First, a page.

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Hospital specialisation within a DRG-Framework: The Austrian Case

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  • Conrad Kobel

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  • Engelbert Theurl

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    Abstract

    Evaluation of the true relationship between costs and specialisation in hospitals is hindered by the lack of a standard measure. Specialised hospitals might produce at lower costs because their staff builds expertise and care is better organised. On the other hand specialised hospitals might be more costly because they systematically attract sicker patients within each diagnosis-related group (DRG) or have special equipment available. We compare three common measures of specialisation and introduce an alternative, which builds on the widely used Gini coefficient, and investigate the influence of the Austrian provincial health-policy making on specialisation. Although the four measures differ in definition, they show high concordance and prove to assess hospital specialisation in a robust way. With the exception of university hospitals, measured specialisation complies with the different hospital types as defined by legislation in Austria. We find no significant time trend towards more specialisation and legislation on provincial level seems to have a small impact on hospital specialisation. However, caution should be paid to skewness, so that outliers do not inappropriately influence the results when evaluating the true relationship between costs and the specialisation of hospitals. Overall, the Austrian DRG framework introduced in 1997 and regional regulation by the Provinces have not led to more specialised hospitals. This finding challenges the expected impact of activity based funding on specialisation, but it may reflect the lack of incentives set by the Austrian DRG framework and the Provinces.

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    File URL: http://eeecon.uibk.ac.at/wopec2/repec/inn/wpaper/2013-06.pdf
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    Bibliographic Info

    Paper provided by Faculty of Economics and Statistics, University of Innsbruck in its series Working Papers with number 2013-06.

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    Length: 23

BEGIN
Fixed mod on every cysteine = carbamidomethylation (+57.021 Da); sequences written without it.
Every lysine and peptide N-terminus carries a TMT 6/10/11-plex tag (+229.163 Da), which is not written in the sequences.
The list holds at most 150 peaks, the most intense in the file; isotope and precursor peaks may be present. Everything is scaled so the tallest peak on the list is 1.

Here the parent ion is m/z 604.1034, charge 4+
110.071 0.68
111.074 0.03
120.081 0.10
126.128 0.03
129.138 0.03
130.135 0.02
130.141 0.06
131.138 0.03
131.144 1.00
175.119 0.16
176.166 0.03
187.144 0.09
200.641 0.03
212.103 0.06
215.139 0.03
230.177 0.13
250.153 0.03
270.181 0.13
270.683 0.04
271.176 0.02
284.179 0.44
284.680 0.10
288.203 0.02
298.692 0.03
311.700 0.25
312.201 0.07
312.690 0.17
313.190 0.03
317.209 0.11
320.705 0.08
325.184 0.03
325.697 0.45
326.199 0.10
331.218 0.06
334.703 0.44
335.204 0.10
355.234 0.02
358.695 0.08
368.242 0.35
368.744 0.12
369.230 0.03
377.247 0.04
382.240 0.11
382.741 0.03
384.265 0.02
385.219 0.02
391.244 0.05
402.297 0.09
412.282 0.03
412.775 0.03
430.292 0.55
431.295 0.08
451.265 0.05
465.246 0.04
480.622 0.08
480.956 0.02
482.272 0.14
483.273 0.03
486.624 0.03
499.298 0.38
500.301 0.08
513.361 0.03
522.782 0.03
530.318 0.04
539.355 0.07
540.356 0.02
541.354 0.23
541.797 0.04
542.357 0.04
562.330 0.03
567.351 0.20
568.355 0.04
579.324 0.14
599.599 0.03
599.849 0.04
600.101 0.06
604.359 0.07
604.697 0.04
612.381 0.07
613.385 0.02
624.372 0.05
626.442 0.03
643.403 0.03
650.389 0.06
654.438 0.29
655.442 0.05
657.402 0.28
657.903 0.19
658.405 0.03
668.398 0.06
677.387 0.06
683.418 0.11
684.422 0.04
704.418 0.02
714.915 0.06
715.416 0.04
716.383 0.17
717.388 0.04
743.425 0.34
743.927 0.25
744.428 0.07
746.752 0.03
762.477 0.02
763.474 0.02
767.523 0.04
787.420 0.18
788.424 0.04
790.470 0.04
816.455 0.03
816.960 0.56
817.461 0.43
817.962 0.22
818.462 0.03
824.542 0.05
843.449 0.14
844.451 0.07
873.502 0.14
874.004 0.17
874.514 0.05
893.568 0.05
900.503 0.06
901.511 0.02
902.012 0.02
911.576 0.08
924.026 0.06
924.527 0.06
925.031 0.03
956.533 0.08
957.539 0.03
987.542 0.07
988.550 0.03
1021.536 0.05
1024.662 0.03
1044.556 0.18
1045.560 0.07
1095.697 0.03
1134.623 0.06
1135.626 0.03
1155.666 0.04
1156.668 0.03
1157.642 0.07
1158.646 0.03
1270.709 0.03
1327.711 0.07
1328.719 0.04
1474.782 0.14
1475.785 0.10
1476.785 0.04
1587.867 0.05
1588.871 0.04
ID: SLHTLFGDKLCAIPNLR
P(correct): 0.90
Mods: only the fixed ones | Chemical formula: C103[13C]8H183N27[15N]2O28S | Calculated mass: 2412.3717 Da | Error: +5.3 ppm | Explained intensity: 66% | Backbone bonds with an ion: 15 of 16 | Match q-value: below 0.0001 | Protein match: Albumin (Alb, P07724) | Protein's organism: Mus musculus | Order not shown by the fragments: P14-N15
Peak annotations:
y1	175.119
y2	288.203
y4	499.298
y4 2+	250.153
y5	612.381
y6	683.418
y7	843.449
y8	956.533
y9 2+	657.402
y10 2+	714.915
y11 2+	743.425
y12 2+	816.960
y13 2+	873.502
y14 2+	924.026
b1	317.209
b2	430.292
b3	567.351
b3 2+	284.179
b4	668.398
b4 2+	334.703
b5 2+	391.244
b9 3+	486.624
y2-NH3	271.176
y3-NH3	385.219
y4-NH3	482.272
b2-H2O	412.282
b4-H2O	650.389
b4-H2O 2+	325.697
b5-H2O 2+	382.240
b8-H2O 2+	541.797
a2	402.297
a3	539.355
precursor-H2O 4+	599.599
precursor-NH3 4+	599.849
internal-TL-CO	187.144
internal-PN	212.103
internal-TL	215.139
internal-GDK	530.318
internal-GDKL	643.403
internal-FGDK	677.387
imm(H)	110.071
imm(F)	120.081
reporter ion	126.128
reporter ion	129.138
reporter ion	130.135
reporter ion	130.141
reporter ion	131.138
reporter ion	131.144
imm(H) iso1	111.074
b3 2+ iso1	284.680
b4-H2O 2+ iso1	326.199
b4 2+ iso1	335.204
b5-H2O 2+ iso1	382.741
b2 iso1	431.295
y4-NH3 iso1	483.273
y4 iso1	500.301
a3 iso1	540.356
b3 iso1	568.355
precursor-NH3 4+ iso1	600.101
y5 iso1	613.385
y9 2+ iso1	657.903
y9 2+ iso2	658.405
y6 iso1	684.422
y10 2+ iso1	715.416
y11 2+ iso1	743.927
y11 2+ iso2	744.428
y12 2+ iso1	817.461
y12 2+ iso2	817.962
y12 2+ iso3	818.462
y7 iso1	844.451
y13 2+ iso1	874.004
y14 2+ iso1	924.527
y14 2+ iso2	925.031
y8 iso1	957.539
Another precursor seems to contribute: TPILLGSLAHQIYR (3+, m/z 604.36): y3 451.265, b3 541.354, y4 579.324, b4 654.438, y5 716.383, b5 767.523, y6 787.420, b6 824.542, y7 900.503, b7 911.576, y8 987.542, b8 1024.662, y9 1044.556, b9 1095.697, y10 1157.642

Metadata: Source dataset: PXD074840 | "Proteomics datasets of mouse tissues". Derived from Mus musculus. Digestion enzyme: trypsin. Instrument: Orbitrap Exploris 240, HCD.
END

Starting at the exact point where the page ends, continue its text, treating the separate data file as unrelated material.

Date of creation: Mar 2013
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    Handle: RePEc:inn:wpaper:2013-06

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    Related research

    Keywords: Hospital specialisation; Hospital financing; Herfindahl-Hirschman index; Information theory index; Gini coefficient; Decomposition of Inequality; Austria;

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    References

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    1. David Dranove, 1987. "Rate-Setting by Diagnosis Related Groups and Hospital Specialization," RAND Journal of Economics, The RAND Corporation, vol. 18(3), pages 417-427, Autumn.
    2. Reinhard Busse & Alexander Geissler & Anne Mason & Zeynep Or & David Scheller‐Kreinsen & Andrew Street & Andrew Street & Conrad Kobel & Thomas Renaud & Josselin Thuilliez, 2012. "How Well Do Diagnosis‐Related Groups Explain Variations In Costs Or Length Of Stay Among Patients And Across Hospitals? Methods For Analysing Routine Patient Data," Health Economics, John Wiley & Sons, Ltd., vol. 21, pages 6-18, 08.
    3. Farley, Dean E., 1989. "Measuring casemix specialization and the concentration of diagnoses in hospitals using information theory," Journal of Health Economics, Elsevier, vol. 8(2), pages 185-207, June.
    4. Kazuhiko Kakamu & Mototsugu Fukushige, 2009. "Multilevel Decomposition Methods For Income Inequality Measures," The Japanese Economic Review, Japanese Economic Association, vol. 60(3), pages 333-344.
    5. Klaus Deininger & Lyn Squire, 1996. "A New Data Set Measuring Income Inequality," CEMA Working Papers 512, China Economics and Management Academy, Central University of Finance and Economics.
    6. Silvio Daidone & Francesco D’Amico, 2009. "Technical efficiency, specialization and ownership form: evidences from a pooling of Italian hospitals," Journal of Productivity Analysis, Springer, vol. 32(3), pages 203-216, December.
    7. Hongyi Li & Lyn Squire & Tao Zhang & Heng-fu Zou, 1999. "A Data Set on Income Distribution," CEMA Working Papers 575, China Economics and Management Academy, Central University of Finance and Economics.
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